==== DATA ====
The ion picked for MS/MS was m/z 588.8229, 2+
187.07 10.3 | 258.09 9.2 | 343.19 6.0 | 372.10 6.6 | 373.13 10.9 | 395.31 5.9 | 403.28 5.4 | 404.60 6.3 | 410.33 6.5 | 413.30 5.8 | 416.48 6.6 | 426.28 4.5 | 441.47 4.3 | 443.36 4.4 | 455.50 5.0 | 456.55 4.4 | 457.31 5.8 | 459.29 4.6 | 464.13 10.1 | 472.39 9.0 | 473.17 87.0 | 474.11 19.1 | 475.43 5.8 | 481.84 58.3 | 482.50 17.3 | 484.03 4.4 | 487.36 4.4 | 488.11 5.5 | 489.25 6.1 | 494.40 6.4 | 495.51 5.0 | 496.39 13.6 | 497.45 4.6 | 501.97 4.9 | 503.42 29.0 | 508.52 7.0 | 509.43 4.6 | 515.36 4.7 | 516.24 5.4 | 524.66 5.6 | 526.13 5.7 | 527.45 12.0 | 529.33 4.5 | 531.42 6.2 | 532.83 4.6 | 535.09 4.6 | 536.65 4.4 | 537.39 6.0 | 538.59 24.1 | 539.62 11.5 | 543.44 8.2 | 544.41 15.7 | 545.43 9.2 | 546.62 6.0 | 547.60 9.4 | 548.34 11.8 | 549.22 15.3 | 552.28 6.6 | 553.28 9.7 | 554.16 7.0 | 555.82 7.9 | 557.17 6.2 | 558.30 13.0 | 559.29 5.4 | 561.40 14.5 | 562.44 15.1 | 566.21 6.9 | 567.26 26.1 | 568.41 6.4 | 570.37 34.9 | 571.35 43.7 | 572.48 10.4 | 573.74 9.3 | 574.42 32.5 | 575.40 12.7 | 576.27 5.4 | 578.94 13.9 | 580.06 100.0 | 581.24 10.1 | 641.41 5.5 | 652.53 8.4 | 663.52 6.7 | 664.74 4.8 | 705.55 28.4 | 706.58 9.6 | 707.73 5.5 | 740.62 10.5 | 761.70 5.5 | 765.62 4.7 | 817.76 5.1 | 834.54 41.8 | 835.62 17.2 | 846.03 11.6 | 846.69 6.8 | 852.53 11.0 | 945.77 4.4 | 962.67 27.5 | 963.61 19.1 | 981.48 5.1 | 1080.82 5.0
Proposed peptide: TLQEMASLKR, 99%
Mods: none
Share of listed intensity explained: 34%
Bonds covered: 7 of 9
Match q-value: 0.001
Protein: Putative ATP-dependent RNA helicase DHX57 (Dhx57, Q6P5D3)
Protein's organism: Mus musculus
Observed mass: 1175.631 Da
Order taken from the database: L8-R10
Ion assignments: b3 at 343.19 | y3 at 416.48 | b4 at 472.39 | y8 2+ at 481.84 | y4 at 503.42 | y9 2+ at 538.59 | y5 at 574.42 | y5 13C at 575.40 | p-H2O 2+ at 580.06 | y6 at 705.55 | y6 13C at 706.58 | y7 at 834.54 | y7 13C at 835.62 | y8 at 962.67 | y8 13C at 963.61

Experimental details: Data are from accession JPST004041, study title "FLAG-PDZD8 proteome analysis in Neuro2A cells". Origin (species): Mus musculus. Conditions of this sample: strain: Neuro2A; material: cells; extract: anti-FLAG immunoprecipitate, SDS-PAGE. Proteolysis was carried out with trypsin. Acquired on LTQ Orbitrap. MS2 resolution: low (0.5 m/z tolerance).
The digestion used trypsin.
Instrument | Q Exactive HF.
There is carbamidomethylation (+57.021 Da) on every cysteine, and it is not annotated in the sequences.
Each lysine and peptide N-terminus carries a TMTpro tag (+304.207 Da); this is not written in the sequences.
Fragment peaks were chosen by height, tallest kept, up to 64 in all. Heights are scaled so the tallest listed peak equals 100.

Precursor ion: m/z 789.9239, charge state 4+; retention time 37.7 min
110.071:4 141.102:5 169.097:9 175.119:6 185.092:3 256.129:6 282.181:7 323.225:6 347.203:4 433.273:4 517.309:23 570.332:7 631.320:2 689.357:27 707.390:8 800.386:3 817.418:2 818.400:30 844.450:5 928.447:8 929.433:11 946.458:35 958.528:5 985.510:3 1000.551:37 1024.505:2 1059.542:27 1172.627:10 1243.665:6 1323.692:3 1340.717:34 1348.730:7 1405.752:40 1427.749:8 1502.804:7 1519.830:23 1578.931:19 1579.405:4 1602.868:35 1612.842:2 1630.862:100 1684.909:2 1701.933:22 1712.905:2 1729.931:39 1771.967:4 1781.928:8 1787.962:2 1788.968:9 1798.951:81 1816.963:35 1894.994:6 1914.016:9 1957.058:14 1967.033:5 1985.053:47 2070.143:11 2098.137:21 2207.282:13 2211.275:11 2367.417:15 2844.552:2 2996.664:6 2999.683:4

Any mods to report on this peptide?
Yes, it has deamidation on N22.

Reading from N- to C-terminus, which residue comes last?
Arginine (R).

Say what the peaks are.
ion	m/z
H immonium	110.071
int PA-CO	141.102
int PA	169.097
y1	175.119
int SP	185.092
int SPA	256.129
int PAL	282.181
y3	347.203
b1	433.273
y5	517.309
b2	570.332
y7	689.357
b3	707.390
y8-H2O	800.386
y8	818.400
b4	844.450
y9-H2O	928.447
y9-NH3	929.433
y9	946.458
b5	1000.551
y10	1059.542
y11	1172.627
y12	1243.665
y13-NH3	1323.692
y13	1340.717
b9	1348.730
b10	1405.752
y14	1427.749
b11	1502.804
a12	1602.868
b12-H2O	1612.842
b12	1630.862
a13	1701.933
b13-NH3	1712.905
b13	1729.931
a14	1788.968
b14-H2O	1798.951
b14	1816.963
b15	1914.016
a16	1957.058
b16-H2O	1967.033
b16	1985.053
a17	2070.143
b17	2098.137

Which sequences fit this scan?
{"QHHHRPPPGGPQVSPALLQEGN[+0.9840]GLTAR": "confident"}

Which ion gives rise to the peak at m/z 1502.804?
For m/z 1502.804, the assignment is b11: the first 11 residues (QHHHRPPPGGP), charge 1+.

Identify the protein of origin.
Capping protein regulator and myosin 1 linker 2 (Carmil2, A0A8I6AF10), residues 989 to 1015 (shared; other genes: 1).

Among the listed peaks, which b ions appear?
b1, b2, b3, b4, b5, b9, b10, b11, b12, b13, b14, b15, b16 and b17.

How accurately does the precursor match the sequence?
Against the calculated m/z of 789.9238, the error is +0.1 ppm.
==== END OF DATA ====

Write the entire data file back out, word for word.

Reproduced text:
The ion picked for MS/MS was m/z 588.8229, 2+
187.07 10.3 | 258.09 9.2 | 343.19 6.0 | 372.10 6.6 | 373.13 10.9 | 395.31 5.9 | 403.28 5.4 | 404.60 6.3 | 410.33 6.5 | 413.30 5.8 | 416.48 6.6 | 426.28 4.5 | 441.47 4.3 | 443.36 4.4 | 455.50 5.0 | 456.55 4.4 | 457.31 5.8 | 459.29 4.6 | 464.13 10.1 | 472.39 9.0 | 473.17 87.0 | 474.11 19.1 | 475.43 5.8 | 481.84 58.3 | 482.50 17.3 | 484.03 4.4 | 487.36 4.4 | 488.11 5.5 | 489.25 6.1 | 494.40 6.4 | 495.51 5.0 | 496.39 13.6 | 497.45 4.6 | 501.97 4.9 | 503.42 29.0 | 508.52 7.0 | 509.43 4.6 | 515.36 4.7 | 516.24 5.4 | 524.66 5.6 | 526.13 5.7 | 527.45 12.0 | 529.33 4.5 | 531.42 6.2 | 532.83 4.6 | 535.09 4.6 | 536.65 4.4 | 537.39 6.0 | 538.59 24.1 | 539.62 11.5 | 543.44 8.2 | 544.41 15.7 | 545.43 9.2 | 546.62 6.0 | 547.60 9.4 | 548.34 11.8 | 549.22 15.3 | 552.28 6.6 | 553.28 9.7 | 554.16 7.0 | 555.82 7.9 | 557.17 6.2 | 558.30 13.0 | 559.29 5.4 | 561.40 14.5 | 562.44 15.1 | 566.21 6.9 | 567.26 26.1 | 568.41 6.4 | 570.37 34.9 | 571.35 43.7 | 572.48 10.4 | 573.74 9.3 | 574.42 32.5 | 575.40 12.7 | 576.27 5.4 | 578.94 13.9 | 580.06 100.0 | 581.24 10.1 | 641.41 5.5 | 652.53 8.4 | 663.52 6.7 | 664.74 4.8 | 705.55 28.4 | 706.58 9.6 | 707.73 5.5 | 740.62 10.5 | 761.70 5.5 | 765.62 4.7 | 817.76 5.1 | 834.54 41.8 | 835.62 17.2 | 846.03 11.6 | 846.69 6.8 | 852.53 11.0 | 945.77 4.4 | 962.67 27.5 | 963.61 19.1 | 981.48 5.1 | 1080.82 5.0
Proposed peptide: TLQEMASLKR, 99%
Mods: none
Share of listed intensity explained: 34%
Bonds covered: 7 of 9
Match q-value: 0.001
Protein: Putative ATP-dependent RNA helicase DHX57 (Dhx57, Q6P5D3)
Protein's organism: Mus musculus
Observed mass: 1175.631 Da
Order taken from the database: L8-R10
Ion assignments: b3 at 343.19 | y3 at 416.48 | b4 at 472.39 | y8 2+ at 481.84 | y4 at 503.42 | y9 2+ at 538.59 | y5 at 574.42 | y5 13C at 575.40 | p-H2O 2+ at 580.06 | y6 at 705.55 | y6 13C at 706.58 | y7 at 834.54 | y7 13C at 835.62 | y8 at 962.67 | y8 13C at 963.61

Experimental details: Data are from accession JPST004041, study title "FLAG-PDZD8 proteome analysis in Neuro2A cells". Origin (species): Mus musculus. Conditions of this sample: strain: Neuro2A; material: cells; extract: anti-FLAG immunoprecipitate, SDS-PAGE. Proteolysis was carried out with trypsin. Acquired on LTQ Orbitrap. MS2 resolution: low (0.5 m/z tolerance).
The digestion used trypsin.
Instrument | Q Exactive HF.
There is carbamidomethylation (+57.021 Da) on every cysteine, and it is not annotated in the sequences.
Each lysine and peptide N-terminus carries a TMTpro tag (+304.207 Da); this is not written in the sequences.
Fragment peaks were chosen by height, tallest kept, up to 64 in all. Heights are scaled so the tallest listed peak equals 100.

Precursor ion: m/z 789.9239, charge state 4+; retention time 37.7 min
110.071:4 141.102:5 169.097:9 175.119:6 185.092:3 256.129:6 282.181:7 323.225:6 347.203:4 433.273:4 517.309:23 570.332:7 631.320:2 689.357:27 707.390:8 800.386:3 817.418:2 818.400:30 844.450:5 928.447:8 929.433:11 946.458:35 958.528:5 985.510:3 1000.551:37 1024.505:2 1059.542:27 1172.627:10 1243.665:6 1323.692:3 1340.717:34 1348.730:7 1405.752:40 1427.749:8 1502.804:7 1519.830:23 1578.931:19 1579.405:4 1602.868:35 1612.842:2 1630.862:100 1684.909:2 1701.933:22 1712.905:2 1729.931:39 1771.967:4 1781.928:8 1787.962:2 1788.968:9 1798.951:81 1816.963:35 1894.994:6 1914.016:9 1957.058:14 1967.033:5 1985.053:47 2070.143:11 2098.137:21 2207.282:13 2211.275:11 2367.417:15 2844.552:2 2996.664:6 2999.683:4

Any mods to report on this peptide?
Yes, it has deamidation on N22.

Reading from N- to C-terminus, which residue comes last?
Arginine (R).

Say what the peaks are.
ion	m/z
H immonium	110.071
int PA-CO	141.102
int PA	169.097
y1	175.119
int SP	185.092
int SPA	256.129
int PAL	282.181
y3	347.203
b1	433.273
y5	517.309
b2	570.332
y7	689.357
b3	707.390
y8-H2O	800.386
y8	818.400
b4	844.450
y9-H2O	928.447
y9-NH3	929.433
y9	946.458
b5	1000.551
y10	1059.542
y11	1172.627
y12	1243.665
y13-NH3	1323.692
y13	1340.717
b9	1348.730
b10	1405.752
y14	1427.749
b11	1502.804
a12	1602.868
b12-H2O	1612.842
b12	1630.862
a13	1701.933
b13-NH3	1712.905
b13	1729.931
a14	1788.968
b14-H2O	1798.951
b14	1816.963
b15	1914.016
a16	1957.058
b16-H2O	1967.033
b16	1985.053
a17	2070.143
b17	2098.137

Which sequences fit this scan?
{"QHHHRPPPGGPQVSPALLQEGN[+0.9840]GLTAR": "confident"}

Which ion gives rise to the peak at m/z 1502.804?
For m/z 1502.804, the assignment is b11: the first 11 residues (QHHHRPPPGGP), charge 1+.

Identify the protein of origin.
Capping protein regulator and myosin 1 linker 2 (Carmil2, A0A8I6AF10), residues 989 to 1015 (shared; other genes: 1).

Among the listed peaks, which b ions appear?
b1, b2, b3, b4, b5, b9, b10, b11, b12, b13, b14, b15, b16 and b17.

How accurately does the precursor match the sequence?
Against the calculated m/z of 789.9238, the error is +0.1 ppm.